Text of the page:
If you were in a tight corner and had to rely on one of your characters to save you, which would it be and why?
Good question! Especially as it’s only one of my characters, and my guys tend to work as teams. So I can’t reply that it would be Fletch and Albert, or Dave and Nicholas; that would be cheating… I would love to say Dave Taylor from the Butterfly Hunter books – but then again, I like to think he’s rather similar to me, and perhaps it’s better to go with someone different. So I’ll choose Fletcher Ash, from The Definitive Albert J Sterne. He’s an FBI agent, so has a wide skill-set, including many skills I don’t have myself. He’s also strong in intelligence, empathy, idealism and persistence, so I don’t think he’d let me down, no matter what the problem was.
If you had no constraints of time and a guarantee of publication, what book would you write?
I am hoping to actually get around to this one day, despite constraints! However, the book that springs to mind in reply is my Arthurian novel. Back in my teens, I was madly into the Arthurian legends, and I thought that if I was ever lucky enough to become a writer I would need to write my own version thereof. Well, here we are all these decades later, and I still haven’t written that novel. I know what I want to do with it, and what story I want to tell, but I need to do plenty more reading and research before I get underway.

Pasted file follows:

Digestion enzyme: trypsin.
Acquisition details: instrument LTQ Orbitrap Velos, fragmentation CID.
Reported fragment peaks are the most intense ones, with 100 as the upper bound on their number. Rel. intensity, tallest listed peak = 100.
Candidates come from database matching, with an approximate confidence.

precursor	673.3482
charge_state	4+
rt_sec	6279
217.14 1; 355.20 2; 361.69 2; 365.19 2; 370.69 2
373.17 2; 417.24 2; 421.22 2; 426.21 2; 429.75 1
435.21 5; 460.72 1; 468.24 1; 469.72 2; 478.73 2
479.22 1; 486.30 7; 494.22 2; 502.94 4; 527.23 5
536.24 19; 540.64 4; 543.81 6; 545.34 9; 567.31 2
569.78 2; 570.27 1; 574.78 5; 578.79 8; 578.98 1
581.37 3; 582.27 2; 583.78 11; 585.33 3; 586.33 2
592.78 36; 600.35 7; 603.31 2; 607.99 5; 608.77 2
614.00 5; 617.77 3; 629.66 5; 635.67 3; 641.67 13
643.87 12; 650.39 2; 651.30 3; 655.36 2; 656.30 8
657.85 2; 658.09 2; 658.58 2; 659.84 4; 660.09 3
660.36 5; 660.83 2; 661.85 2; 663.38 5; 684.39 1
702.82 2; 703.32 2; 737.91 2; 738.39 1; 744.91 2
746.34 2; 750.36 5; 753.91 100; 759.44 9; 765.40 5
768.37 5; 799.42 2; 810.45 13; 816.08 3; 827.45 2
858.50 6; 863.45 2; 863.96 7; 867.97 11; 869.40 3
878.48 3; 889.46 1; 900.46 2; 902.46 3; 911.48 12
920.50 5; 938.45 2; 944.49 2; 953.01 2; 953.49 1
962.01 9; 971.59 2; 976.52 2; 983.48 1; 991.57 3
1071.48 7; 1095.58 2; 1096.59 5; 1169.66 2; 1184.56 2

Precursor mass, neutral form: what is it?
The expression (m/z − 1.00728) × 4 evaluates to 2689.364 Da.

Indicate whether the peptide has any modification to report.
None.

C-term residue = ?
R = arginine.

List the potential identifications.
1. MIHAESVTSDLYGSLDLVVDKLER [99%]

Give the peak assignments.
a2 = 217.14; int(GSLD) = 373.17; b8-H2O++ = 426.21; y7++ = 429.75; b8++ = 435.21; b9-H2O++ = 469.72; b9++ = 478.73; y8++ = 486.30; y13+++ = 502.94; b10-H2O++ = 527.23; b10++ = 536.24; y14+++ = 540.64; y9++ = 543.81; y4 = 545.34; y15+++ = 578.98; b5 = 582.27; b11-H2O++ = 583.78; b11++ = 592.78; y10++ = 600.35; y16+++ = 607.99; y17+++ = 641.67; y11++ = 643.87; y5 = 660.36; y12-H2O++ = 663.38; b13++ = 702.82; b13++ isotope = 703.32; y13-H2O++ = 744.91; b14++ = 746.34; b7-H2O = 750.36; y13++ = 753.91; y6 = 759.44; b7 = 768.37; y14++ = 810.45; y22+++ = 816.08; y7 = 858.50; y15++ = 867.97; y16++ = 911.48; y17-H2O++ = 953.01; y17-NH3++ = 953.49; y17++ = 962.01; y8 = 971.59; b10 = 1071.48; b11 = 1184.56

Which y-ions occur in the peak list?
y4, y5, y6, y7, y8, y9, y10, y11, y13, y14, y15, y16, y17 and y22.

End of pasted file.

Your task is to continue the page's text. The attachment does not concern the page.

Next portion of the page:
Is there a classic book you started and simply couldn’t finish?
It’s only very recently that I have allowed myself not to finish books… (I think there’s a word for that, and it begins with A.) So may I use this answer to instead ask for kudos for perseverance? The book I finished which I really probably shouldn’t have is Melmoth the Wanderer by Charles Maturin. Not that it was bad. It was just such an incredibly hard slog, and I don’t know that I got anything from it other than a sense of relief when it was done! (Though I see my sister has rated it 5 stars on Goodreads. Ahem.)
What’s your favourite gay fiction book? And why?
I’ve recently been reminded of one that is certainly in my Top Ten: A Dead Man in Deptford by Anthony Burgess. I have long been intrigued by the Elizabethan playwright Christopher Marlowe, and this is an excellent novel about his life, love and death. It’s the best I’ve read about Marlowe himself (so far!), and unstintingly presents him as gay (not that they thought of it that way back then), but more broadly than that it’s also excellent in capturing the glories and squalor and voice of the age. A fine novel of Elizabethan times, with bonus buggery to boot.
What’s your current project?
I am in the throes of releasing the third and final novel of the Butterfly Hunter series into the wild. It is titled The Thousand Smiles of Nicholas Goring, and is set seven years after the last book. If I may, I’ll share the details with you! And thank you so much, Charlie, for letting me drop by your blog.
Dave and Nicholas, married for seven years now, are happily settled together – but as an Australian prime minister once observed, “Life wasn’t meant to be easy.” An unexpected threat to their beloved waterhole forces Dave to try asserting unofficial custodianship of the Dreamtime site, and a visit from Nicholas’s nephew Robin doesn’t help as he brings his own surprises. And there’s always the question of Nicholas’s health hanging over their heads…
Julie’s got a fabby Rafflecopter going on, to win a copy of the book.